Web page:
Finally, Fig. 6 reports SEM images of some very peculiar structures obtained with VV beams that further emphasize the potentiality and versatility of their use in direct fs laser surface processing. In particular, here we consider the non-ablated area remaining in the central part of the crater, whose shape results from the spatial modulation of the VV beam fluence, and the existence of a definite threshold for material removal in the laser ablation process. Therefore, the structures have been achieved by tailoring the laser fluence spatial distribution of the VV beams, through the optical retardation of the q-plates, and their corresponding intensity maps are displayed in the lower panels of Fig. 6. As already discussed above, for q = 1 the spatial modulation of the laser fluence by optical retardation tuning leads to two regions of minimum fluence (see e.g. Fig. 4). When the distance between these regions is not enough to lead to separated non-ablated islands, as, e.g., for δ = 0.9π (Fig. 6(a)), an elliptical non-ablated area is obtained. At q = 3/2, three regions of minimum fluence form in the VV beam spatial profile, as for example illustrated in Fig. 5(b). Also in this case, an appropriate optical retardation tuning can lead to a spatial fluence distribution limiting the ablation in the central area and allowing to imprint a blunt triangle in the center of the ablation crater, as for example shown in Fig. 6(b) at δ = 0.85π. To facilitate the identification of the resulting shape, three white dotted segments along the straight edges of the central non-ablated part are drawn in Fig. 6(b). The internal angles at the three vertices formed by these lines are (61 ± 1) degrees, hence showing that an equilateral blunt triangle is eventually achieved. The corresponding three vertices are indicated as small circles in the map of the fluence spatial distribution reported in the lower panel of Fig. 6(b).

Figure 6
figure6

SEM images of the silicon surface after irradiation with N = 200 fs VV pulses generated by four different q-plates; the topological charge, q, and optical retardation, δ, are indicated on the top of each image. The scale bars in the images correspond to 20 µm. The structures are produced at a laser pulse energy of: (a) 40 µJ, (b) 65 µJ, (c) 55 µJ, and (d) 100 µJ, respectively. The lower panels display the spatial maps of the fluence and SoP of the corresponding VV beam. The scale bar, shown in lower left map, is 20 μm.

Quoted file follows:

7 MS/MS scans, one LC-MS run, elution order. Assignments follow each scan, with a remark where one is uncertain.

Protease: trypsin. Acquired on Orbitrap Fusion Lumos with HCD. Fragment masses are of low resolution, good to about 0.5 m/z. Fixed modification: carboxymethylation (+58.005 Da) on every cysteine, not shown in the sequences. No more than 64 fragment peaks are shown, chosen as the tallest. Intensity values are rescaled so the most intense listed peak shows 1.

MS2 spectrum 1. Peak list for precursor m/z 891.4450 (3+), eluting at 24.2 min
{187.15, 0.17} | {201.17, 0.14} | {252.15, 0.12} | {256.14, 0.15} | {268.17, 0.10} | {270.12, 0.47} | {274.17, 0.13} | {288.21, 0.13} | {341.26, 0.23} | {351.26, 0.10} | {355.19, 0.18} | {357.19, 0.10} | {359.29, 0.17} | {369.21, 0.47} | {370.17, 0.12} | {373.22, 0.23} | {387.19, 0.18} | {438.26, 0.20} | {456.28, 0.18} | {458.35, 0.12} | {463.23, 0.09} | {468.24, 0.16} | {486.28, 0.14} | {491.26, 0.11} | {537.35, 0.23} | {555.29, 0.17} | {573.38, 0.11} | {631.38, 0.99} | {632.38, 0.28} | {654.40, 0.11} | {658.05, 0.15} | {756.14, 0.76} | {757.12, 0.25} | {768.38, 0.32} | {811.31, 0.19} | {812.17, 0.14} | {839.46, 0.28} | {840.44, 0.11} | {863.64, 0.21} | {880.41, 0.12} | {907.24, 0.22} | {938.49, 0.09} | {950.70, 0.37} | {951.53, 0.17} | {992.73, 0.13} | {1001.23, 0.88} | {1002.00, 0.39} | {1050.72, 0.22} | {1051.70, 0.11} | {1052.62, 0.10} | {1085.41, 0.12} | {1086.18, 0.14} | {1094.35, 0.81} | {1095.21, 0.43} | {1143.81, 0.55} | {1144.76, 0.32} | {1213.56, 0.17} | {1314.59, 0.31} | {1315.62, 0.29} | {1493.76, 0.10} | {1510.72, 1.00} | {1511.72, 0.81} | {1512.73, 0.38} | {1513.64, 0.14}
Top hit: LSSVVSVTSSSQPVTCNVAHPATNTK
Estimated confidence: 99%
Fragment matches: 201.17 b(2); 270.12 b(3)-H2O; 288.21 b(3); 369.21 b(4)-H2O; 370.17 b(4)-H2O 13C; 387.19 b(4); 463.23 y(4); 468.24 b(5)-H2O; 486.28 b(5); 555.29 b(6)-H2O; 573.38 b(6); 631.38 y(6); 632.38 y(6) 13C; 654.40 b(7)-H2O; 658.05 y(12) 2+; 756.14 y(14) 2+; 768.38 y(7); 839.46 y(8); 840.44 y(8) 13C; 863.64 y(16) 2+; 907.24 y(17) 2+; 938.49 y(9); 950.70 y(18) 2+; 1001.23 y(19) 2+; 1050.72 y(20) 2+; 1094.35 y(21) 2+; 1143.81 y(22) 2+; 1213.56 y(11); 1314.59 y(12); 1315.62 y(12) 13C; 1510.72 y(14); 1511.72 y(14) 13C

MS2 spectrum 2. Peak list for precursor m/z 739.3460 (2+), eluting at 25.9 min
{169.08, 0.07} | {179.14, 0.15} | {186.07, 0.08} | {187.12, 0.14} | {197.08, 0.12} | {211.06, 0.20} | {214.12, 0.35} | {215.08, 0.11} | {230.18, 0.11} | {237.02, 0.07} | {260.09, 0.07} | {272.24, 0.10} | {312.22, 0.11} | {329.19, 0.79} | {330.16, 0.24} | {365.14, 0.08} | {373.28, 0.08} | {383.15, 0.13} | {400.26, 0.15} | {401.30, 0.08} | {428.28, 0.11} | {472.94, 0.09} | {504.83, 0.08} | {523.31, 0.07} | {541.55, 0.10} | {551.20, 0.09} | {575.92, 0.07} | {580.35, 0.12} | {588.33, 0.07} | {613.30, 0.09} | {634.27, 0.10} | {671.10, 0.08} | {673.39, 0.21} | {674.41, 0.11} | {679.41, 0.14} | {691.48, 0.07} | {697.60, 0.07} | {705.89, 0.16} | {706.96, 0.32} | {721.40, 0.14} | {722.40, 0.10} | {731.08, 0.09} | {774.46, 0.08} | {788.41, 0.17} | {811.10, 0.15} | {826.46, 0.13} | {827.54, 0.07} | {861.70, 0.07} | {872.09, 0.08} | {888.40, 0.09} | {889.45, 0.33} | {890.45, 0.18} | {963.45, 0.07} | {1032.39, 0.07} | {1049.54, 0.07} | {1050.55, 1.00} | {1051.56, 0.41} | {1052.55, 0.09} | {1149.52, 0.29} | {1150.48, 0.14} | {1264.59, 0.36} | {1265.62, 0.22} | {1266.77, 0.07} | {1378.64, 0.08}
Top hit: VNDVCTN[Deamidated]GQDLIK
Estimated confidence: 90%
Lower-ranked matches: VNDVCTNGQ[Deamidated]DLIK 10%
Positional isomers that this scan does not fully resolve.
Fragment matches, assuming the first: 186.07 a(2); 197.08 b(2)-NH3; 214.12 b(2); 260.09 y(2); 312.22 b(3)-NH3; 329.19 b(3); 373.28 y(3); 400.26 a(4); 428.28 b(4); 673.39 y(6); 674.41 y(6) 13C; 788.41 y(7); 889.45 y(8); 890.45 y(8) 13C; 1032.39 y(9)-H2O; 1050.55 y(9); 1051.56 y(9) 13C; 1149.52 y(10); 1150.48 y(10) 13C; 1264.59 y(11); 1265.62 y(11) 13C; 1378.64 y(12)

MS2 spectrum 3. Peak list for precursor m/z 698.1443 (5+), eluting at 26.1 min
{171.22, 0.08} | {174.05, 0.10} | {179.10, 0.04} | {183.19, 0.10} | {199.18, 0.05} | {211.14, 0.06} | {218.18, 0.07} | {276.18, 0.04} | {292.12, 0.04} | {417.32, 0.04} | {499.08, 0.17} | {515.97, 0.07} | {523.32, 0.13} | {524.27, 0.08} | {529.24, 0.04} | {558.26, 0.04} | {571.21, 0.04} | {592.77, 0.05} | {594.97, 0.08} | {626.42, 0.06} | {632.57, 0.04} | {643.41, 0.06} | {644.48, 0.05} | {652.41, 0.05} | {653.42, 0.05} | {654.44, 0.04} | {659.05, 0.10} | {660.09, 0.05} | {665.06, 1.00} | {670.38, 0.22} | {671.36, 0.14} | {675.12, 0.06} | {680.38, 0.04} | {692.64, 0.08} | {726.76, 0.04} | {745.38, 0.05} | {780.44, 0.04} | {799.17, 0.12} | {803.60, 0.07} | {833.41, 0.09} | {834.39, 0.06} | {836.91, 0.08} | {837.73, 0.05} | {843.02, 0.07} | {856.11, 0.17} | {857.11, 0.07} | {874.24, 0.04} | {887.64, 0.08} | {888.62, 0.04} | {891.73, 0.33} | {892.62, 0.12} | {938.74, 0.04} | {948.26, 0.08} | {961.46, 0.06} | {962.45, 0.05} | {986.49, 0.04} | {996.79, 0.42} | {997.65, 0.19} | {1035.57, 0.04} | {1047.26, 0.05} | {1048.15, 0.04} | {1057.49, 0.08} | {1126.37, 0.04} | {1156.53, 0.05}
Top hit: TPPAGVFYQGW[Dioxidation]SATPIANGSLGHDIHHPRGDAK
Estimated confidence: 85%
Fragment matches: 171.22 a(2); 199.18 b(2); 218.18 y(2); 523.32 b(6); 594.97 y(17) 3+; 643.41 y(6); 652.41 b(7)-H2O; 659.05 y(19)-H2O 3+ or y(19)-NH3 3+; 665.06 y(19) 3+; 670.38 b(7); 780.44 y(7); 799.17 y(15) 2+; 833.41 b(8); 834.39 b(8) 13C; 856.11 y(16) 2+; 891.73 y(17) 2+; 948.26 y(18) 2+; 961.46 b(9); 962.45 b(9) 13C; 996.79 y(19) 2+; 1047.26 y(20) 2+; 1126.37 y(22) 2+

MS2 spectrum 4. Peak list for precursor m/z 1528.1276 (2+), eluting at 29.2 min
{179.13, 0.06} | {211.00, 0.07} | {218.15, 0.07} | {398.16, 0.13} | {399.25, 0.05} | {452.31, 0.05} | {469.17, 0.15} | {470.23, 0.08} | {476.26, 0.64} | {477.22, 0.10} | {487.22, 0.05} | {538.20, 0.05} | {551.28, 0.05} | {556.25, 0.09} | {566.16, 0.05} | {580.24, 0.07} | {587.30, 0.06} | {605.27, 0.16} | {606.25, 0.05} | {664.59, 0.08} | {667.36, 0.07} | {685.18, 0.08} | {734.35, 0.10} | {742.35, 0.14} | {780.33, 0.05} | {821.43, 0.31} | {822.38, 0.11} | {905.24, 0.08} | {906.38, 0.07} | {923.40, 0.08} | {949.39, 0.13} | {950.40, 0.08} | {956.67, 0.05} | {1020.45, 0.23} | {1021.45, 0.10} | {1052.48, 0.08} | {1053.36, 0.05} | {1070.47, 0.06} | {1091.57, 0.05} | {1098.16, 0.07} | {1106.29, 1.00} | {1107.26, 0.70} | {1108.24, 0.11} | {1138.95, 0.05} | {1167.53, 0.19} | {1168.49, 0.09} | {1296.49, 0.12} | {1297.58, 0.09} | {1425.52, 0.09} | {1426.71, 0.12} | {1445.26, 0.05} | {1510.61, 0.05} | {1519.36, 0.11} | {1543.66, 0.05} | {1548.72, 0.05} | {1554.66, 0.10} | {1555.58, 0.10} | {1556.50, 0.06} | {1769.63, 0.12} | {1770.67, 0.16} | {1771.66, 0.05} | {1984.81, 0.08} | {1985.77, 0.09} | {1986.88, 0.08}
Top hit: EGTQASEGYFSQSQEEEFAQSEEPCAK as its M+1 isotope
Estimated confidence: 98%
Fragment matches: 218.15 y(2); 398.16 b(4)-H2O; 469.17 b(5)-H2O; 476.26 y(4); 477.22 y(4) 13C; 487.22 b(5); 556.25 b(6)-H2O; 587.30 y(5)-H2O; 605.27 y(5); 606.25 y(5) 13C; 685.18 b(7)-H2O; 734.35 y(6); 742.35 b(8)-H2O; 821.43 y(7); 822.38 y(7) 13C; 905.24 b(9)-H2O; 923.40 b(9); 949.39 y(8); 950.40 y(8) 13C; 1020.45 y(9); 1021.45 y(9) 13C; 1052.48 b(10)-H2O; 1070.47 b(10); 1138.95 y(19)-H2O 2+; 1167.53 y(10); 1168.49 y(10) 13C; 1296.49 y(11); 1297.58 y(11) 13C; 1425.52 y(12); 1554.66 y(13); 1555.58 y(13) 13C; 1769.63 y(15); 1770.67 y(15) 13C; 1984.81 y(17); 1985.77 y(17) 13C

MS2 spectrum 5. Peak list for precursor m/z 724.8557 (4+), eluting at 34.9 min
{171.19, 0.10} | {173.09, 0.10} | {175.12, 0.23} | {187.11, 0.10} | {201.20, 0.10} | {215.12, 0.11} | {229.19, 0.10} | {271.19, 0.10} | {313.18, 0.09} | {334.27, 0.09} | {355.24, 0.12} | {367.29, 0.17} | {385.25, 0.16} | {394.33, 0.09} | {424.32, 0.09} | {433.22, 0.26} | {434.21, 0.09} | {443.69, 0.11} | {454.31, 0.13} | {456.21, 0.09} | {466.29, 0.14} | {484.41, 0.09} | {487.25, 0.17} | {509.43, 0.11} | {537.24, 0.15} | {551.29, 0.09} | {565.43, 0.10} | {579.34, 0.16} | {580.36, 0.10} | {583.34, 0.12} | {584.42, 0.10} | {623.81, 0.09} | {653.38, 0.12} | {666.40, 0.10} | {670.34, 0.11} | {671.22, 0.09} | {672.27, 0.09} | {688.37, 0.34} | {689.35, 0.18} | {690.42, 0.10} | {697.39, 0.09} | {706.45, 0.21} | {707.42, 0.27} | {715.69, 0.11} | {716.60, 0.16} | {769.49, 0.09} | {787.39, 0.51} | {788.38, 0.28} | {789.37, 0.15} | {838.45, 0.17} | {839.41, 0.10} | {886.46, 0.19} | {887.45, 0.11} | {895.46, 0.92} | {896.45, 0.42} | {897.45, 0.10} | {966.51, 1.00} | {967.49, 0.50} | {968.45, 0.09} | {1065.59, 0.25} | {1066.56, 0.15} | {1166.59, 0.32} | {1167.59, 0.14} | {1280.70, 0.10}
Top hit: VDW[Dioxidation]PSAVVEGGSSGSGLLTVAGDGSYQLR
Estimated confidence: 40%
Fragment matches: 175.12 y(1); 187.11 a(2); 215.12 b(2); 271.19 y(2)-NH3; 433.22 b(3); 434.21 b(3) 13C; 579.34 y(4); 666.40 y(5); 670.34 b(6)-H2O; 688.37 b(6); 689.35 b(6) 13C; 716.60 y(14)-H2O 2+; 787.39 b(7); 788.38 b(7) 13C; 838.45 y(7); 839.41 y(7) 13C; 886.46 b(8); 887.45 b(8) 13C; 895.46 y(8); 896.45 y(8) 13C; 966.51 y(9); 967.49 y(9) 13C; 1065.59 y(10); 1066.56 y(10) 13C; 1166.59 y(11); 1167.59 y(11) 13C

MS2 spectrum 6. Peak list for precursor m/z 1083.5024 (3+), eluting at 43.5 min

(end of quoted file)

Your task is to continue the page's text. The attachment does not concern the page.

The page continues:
Increasing the value of q-plate topological charge q, blunt square and pentagonal patterns are achieved for q = 2 at δ = 0.87π and for q = 5/2 at δ = 0.72π, respectively. The mean of the internal angles between straight edges in Fig. 6(c) and (d) are (90 ± 2) and (107 ± 2) degrees, respectively. However, in this cases one can also observe the formation of a circular ablated area within the central regions. The central hole is due to the gradual increase of the intensity of the \({G}_{H}\) component at the spot center, as evidenced by the spatial intensity maps of the VV beams (see lower panels of Fig. 6(c) and (d)). These examples suggest that appropriate optical tuning of the q-plates allows generating VV beams capable of scribing peculiar geometrical shapes on the sample surface that are characterized by a fairly good degree of regularity. The number of sides of the imprinted figure is directly related to the OAM, ||, carried by the left and right circularly polarized helical beams forming the \({V}_{q}\) component, going from a segment with rounded extremes at || = 2 to a blunt pentagon at || = 5. Surface structures with such morphologies may attract particular interest because of their potential to impart novel functionality and responses to the material surface. In fact, the basic units can be replicated over larger areas by laser step scan processing. This might allow the fabrication of arrays of structures with high precision and reproducibility, and in short time, through direct laser surface processing with tailored VV beams.

Conclusions

In summary, we have presented an experimental analysis on fs laser surface structuring with complex VV beams generated by q-plates with topological charges q = 1, 3/2, 2, 5/2, through multi-pulse ablation of a solid crystalline silicon target. Our findings show good agreement between the spatial profile of fluence and SoP of the beam in the focal plane, and the features of the generated ablation craters and LIPSS (ripples and grooves) patterns. In particular, we have demonstrated that optical retardation tuning of the q-plate offers a novel strategy to manipulate the fluence distribution of the beam, and fabricate specific surface structures, with peculiar shapes. This is achieved by simply tuning the voltage to the q-plate, thus making our approach very useful and advantageous as a beam shaping technique since it allows generating a variety of fields in an easy way and with the use of a flat and compact optical element. A variety of shapes imprinted on the sample surface has been observed, that comprehends reliefs of non-ablated regions in form of isolated islands, multi-ablated spots with particular geometries, hollowed paddle wheels, starfish and blunt regular polygons (e.g., triangle, square and pentagon). We have, thus, demonstrated that the use of ultrashort complex light beams in direct surface structuring allows achieving a further advance in laser patterning and texturing. The features of the generated surface structures are compared with the vector vortex beam characteristics at the focal plane rationalizing their relationship with the local state of the laser light. In conclusion, irradiation with fs complex light beams can offer a valuable route to design unconventional surface structures, which, moreover, can provide basic units that replicated over larger areas allow fabricating complex surfaces with novel or extended functionality.